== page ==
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Brenda Dawley M.D.. Why high –risk? Unplanned Unwanted Substance abuse Lack prenatal care Increased risk certain pregnancy complications.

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Presentation on theme: "Brenda Dawley M.D.. Why high –risk? Unplanned Unwanted Substance abuse Lack prenatal care Increased risk certain pregnancy complications."— Presentation transcript:

1 Brenda Dawley M.D.

2 Why high –risk? Unplanned Unwanted Substance abuse Lack prenatal care Increased risk certain pregnancy complications

3 Unplanned 78% pregnancies for age 15-19 unplanned In 2000, 30% teen pregnancies end in elective termination of pregnancy Up to 42% will have repeat pregnancy within 24 months Higher risk if drops out of school after first pregnancy CDC Births: prelim data 2006, national vital statistics report 2007

4 Delay in prenatal care Denial to themselves and health care workers <10% pregnant adolescents <16 who presented to ED with abdominal complaints admitted pregnancy possibility Present later for care More likely to smoke (60% in WV) More likely to suffer from poor nutrition More likely to have anemia More likely to have STDs diagnosed with pregnancy Up-To-Date Pregnancy in adolescents

5 Pregnancy Outcome Low birth weight infants increased : RR 1.57 Preterm delivery increased Preeclampsia increased?- highest risk is with first pregnancy but young age not as important Increased risk of both neonatal and postneonatal death (up to 25% increased) Increased rate post-partum depression(57%) Reichman NE, et al. Maternal age and birth outcomes: data from New Jersey. Fam Plann Perspect.1997 Nov-Dec;29(6):269-72.

6 Social impact Less likely to receive high school diploma More likely to live in poverty At risk for intimate-partner violence More likely to receive long-term public assistance More like to have experienced child sexual abuse

7 Outcome for child More likely to have health and cognitive disorders More likely to experience neglect and abuse Females more likely to experience adolescent pregnancy Males have higher rate of incarceration More likely to be low birth weight or preterm with 40X increased risk mortality compared to full-term AGA infant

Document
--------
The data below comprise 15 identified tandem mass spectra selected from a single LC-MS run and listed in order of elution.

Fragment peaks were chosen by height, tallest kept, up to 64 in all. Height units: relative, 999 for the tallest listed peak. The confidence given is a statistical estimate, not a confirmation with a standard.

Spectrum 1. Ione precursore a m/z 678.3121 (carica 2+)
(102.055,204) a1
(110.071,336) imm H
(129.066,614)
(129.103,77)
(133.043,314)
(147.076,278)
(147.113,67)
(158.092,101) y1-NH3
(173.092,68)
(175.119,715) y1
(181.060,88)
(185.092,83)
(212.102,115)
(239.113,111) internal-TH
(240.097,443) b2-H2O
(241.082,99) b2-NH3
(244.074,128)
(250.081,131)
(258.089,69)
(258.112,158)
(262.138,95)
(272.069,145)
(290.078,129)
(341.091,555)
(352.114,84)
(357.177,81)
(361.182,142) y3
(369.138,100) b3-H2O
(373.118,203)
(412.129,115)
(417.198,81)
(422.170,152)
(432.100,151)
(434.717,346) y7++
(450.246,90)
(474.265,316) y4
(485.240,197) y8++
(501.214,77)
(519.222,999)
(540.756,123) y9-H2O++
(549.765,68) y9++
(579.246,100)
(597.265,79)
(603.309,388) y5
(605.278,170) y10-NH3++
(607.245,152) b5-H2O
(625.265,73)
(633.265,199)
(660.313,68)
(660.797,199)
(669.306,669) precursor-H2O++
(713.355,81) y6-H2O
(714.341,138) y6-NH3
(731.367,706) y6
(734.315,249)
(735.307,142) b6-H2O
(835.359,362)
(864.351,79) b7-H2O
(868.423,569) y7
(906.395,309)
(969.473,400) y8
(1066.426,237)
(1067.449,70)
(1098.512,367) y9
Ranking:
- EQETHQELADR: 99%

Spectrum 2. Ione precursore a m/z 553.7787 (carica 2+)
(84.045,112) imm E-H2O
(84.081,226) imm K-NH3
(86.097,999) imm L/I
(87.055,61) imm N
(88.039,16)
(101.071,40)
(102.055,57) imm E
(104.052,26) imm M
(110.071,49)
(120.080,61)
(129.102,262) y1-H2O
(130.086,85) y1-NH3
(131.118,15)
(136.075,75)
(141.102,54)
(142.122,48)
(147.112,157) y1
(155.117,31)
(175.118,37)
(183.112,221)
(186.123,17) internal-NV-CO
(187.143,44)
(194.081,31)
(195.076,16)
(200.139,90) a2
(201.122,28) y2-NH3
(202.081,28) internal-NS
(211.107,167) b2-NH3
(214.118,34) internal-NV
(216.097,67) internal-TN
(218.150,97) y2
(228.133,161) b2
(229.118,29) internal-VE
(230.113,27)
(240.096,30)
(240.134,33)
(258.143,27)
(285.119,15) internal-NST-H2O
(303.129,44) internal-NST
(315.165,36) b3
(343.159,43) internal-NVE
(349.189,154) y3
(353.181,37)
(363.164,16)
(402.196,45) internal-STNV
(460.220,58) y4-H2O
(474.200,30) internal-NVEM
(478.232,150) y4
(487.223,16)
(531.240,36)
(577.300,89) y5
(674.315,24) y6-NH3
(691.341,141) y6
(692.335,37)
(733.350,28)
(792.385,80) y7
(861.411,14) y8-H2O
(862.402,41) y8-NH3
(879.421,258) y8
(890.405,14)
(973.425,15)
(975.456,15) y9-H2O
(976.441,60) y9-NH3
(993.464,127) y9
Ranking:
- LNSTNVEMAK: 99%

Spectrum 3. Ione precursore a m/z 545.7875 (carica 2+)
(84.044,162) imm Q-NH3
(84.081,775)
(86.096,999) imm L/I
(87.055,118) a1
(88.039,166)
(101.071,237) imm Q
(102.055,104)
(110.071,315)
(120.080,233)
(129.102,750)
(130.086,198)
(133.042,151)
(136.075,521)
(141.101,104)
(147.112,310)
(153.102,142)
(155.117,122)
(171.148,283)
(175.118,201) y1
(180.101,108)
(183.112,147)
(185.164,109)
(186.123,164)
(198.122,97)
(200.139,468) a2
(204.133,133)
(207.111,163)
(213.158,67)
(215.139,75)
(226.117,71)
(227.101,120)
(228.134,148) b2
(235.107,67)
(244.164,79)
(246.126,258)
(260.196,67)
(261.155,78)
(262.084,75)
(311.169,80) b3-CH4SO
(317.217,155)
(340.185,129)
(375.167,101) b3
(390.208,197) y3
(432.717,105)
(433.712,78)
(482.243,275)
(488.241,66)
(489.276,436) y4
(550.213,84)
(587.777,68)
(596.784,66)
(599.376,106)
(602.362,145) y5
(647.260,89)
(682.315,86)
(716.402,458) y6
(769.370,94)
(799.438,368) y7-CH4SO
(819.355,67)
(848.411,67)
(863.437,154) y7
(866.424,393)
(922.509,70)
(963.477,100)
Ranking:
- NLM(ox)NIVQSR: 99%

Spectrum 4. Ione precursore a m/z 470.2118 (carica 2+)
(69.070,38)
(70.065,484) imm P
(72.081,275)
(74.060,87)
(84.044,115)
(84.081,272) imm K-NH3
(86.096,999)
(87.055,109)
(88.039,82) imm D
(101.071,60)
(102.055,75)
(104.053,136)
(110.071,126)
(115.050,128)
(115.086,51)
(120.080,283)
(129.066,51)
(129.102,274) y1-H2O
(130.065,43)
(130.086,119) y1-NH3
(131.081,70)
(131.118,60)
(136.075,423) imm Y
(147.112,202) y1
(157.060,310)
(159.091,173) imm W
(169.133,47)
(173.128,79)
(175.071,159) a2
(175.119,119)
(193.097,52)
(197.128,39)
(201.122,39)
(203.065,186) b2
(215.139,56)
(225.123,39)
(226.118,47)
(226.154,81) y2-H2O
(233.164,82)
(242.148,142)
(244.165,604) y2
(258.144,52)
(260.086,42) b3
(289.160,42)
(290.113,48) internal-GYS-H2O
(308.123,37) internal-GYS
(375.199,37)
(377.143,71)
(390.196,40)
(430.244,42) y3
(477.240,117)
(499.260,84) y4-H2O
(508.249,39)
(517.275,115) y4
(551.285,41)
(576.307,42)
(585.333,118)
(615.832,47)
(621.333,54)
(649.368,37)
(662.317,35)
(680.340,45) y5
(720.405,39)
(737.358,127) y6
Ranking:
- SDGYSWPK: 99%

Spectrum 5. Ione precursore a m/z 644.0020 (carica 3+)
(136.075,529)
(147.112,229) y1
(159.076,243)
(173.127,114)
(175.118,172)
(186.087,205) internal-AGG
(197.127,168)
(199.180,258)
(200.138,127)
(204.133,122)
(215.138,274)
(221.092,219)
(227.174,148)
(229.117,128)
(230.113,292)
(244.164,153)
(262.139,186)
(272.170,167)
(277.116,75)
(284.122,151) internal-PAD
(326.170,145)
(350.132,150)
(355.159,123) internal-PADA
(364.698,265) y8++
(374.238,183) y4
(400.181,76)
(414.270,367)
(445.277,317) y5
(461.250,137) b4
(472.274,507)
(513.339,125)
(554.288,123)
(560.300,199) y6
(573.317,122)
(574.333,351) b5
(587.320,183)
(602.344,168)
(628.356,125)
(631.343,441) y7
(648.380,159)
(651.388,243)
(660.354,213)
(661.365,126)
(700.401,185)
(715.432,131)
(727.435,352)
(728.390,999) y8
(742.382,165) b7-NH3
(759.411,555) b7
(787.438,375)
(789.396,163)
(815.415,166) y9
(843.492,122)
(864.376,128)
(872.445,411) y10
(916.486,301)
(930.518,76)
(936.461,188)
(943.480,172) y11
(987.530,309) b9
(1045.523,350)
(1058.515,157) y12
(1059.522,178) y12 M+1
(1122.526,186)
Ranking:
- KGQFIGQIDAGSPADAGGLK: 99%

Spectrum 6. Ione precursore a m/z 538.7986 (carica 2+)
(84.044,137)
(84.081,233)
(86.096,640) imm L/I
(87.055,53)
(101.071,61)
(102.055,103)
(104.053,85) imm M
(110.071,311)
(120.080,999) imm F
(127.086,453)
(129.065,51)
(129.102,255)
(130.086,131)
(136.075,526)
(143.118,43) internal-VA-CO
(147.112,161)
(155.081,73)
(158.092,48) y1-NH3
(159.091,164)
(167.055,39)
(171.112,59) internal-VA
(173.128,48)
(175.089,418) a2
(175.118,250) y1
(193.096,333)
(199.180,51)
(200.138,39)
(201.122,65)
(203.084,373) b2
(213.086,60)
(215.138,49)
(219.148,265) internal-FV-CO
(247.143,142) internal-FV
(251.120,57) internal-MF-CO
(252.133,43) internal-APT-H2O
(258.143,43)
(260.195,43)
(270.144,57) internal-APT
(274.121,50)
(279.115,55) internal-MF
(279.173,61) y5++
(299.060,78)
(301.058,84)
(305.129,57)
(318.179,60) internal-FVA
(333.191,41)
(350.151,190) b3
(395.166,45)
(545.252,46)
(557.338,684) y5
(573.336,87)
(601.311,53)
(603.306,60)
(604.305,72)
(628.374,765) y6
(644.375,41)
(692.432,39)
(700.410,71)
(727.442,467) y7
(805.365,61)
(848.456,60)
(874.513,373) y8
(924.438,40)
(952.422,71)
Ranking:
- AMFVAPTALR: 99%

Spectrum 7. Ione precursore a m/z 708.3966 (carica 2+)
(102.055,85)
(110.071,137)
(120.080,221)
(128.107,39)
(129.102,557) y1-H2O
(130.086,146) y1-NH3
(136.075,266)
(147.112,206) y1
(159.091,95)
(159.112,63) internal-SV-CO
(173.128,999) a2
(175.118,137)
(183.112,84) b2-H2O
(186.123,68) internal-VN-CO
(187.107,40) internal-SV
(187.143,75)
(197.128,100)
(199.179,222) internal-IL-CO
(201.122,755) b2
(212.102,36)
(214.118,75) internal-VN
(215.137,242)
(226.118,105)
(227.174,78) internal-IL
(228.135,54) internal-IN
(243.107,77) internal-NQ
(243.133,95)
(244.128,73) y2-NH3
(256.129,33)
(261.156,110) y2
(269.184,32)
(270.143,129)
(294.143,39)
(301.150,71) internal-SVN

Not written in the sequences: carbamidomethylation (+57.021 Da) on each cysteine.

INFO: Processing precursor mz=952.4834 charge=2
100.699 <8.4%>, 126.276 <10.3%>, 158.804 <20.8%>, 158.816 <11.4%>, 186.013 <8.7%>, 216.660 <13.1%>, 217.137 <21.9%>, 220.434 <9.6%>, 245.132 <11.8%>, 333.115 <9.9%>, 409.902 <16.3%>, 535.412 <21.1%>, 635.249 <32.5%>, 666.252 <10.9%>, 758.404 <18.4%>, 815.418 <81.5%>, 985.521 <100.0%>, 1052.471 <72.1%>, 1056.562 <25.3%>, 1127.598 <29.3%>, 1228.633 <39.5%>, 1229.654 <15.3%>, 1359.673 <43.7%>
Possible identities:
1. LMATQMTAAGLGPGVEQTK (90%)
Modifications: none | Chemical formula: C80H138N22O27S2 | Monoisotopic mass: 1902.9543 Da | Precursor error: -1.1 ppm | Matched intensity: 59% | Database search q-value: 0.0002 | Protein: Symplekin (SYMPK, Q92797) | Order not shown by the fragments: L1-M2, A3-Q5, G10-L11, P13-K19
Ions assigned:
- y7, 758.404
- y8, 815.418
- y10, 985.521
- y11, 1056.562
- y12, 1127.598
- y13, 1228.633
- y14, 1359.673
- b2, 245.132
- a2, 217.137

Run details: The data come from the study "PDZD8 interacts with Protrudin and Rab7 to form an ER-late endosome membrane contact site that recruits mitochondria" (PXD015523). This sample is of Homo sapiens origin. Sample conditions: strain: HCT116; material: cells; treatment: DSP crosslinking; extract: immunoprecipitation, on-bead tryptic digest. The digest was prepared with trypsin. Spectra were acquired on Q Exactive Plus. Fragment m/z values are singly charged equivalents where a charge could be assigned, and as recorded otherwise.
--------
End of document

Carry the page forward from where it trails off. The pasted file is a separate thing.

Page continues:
8 Long-term health consequences Increased risk premature death for mom Increased risk lung and cervical cancer Increased risk ischemic heart disease Increased risk suicide or suffer homicide Increased risk alcohol and substance abuse

9 Prevention of second pregnancy Discuss contraception at adolescent’s health visits Encourage use of emergency contraception Long-acting contraception such as Depo-Provera or Implanon associated with lowest repeat pregnancy rates(25% for OCPs versus 3% for Depo-Provera) Flexible hours to encourage teen to stay in school Trained personnel able to discuss the “tough” subjects: sex, birth control, domestic violence, etc. Omar, H.A.,Fowler A., et al: Significant reduction of repeat Teen pregnancy in a comprehensive Young Parent Program.J Ped Adol Gynec(2008)21:283-7.

10 Comprehensive Young Parent Program 1386 teen mothers between ages 11-19 enrolled in Young Parent Program University of Kentucky Comprehensive care for infant and her teen parent Flexible hours to allow teen to attend school or work Free of charge for non-insured teens Extensive contraceptive counseling at every clinic visit Routine telephone and mail reminders of appointments Only.79% had repeat pregnancy in three years

11 Smoking cessation Pregnant women more likely to quit than non- pregnant Emphasize positive results if stops smoking and encourage family members to be supportive Address at every prenatal visit Question her on why she smokes, what triggers, etc.. Encourage family and friends to quit with her; more successful as a team

12 5 “As of smoking cessation Ask about smoking –amount pre and post pregnancy Assess her willingness to quit Advise her to quit Assist her to quit-information, pharmaceutical options, Free and Clear Arrange followup “Y-Not –Quit”

13 Post delivery Encourage patient to use effective long-term contraception- IUD, Implanon, Depo-Provera Assess for signs post-partum depression Adequate Nutritional status especially if breast- feeding Encourage breastfeeding

14 Barriers to breast-feeding 693 adolescents surveyed They compared teens who thought about breast-feeding and ultimately chose bottle feeding to teens who chose breast feeding More likely to be impoverished OR 4.8 Delayed decision until end of pregnancy OR 4.6 Low support from their families OR 1.6 Less likely to believe bottle feeding healthier for infant OR 0.3 More likely to cite barriers when returning to work or school OR 2.0 Wiemann CM, et al. Strategies to promote breast- feeding among adolescent mothers. Arch Pediatr Adolesc Med. 1998 Sept;152(9): 862-9.

15 Breast-feeding Adolescents have very low rate of initiation or continuing breast-feeding Emphasize nutritional benefits for infant Emphasize weight loss to adolescent Increased nutritional needs to maintain her own bone health and milk supply Encourage partner and family support Help overcome perceived barriers when returning to school or work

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